Video: Steamed Clams With Spring Herbs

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Melissa Clark makes steamed clams with fresh tarragon and minced chives in this New York Times video. + How to cook clams in oil, garlic, white wine and parsley

Here are our tips to cook with clams:

How to clean clams
Rinse the clams in cold water, discarding any that are open. This will remove any grit and sand. Scrub the shells if they are dirty. (Some chefs place the clams in a bowl of porridge and cold water so the clams eat the porridge and look plumper to increase margin – we don’t recommend it!)

How to cook clams in oil, garlic, white wine and parsley
Heat a tablespoon of olive oil in a large pan, add a clove of sliced garlic and fry for a minute until fragrant. Turn the heat up and add a glass of dry white wine. Add the cleaned clams, cover the pan and cook until the clam shells open (give the pan a little shake from time to time). It should take only a few minutes for the shells to open which means they are cooked. If any don’t open, discard them – and don’t eat them under any circumstances. Add a teaspoon of very finely chopped parsley and toss. Serve immediately. You can cook fresh mussels in the same way.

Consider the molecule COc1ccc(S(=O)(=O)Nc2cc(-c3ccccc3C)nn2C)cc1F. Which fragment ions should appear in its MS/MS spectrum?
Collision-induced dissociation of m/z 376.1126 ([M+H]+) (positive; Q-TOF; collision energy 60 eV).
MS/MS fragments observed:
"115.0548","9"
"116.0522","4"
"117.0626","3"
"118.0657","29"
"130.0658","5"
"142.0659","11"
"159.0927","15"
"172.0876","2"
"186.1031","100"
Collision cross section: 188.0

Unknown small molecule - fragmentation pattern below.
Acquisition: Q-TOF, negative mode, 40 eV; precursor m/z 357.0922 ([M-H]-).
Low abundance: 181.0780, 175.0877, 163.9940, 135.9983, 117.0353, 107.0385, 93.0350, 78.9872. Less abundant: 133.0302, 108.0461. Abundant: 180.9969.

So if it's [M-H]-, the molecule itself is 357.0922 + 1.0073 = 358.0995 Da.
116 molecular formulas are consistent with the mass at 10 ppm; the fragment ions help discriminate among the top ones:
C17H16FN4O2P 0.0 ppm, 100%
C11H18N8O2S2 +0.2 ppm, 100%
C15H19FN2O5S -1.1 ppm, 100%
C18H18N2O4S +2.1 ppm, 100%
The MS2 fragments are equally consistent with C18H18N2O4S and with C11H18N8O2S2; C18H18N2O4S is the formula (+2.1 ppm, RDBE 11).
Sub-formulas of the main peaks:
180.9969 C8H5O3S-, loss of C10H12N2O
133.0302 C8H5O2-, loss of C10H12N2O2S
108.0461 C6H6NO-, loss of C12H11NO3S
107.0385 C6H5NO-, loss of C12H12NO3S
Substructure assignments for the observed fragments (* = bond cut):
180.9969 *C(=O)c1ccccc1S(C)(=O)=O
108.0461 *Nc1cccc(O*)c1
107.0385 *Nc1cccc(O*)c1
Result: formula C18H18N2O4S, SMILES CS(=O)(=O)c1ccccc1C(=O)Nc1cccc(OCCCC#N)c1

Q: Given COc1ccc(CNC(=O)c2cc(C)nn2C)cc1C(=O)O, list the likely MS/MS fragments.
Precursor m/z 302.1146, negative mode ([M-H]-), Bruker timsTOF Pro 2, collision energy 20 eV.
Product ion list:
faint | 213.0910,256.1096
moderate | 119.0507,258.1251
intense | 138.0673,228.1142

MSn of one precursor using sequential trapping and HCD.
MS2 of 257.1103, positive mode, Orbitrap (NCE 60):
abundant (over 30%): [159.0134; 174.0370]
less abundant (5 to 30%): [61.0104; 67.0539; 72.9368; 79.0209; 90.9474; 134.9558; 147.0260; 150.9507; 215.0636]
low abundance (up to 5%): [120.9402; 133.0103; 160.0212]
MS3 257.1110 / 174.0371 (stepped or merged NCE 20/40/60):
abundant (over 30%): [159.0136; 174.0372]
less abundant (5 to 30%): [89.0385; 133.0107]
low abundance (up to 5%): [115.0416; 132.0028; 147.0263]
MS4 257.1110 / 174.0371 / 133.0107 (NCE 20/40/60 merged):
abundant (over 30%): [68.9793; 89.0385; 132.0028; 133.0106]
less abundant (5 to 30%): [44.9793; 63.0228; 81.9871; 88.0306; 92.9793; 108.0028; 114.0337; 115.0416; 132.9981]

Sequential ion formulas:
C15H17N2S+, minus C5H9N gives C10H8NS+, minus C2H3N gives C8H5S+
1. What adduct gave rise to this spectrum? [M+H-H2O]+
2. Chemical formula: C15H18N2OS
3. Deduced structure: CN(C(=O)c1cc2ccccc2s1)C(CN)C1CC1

Why do you discard the clams that are open before cooking and discard the clams that are closed after you cook them?

Clams (or mussels) that are open before they have been cooked are dead and they could make you quite ill. When you cook closed clams, they open and the hot water cooks the shellfish inside, making them safe to eat. However, if the shells don’t open after being cooked in hot liquid, it means that the fish haven’t been cooked so they are unsafe to eat.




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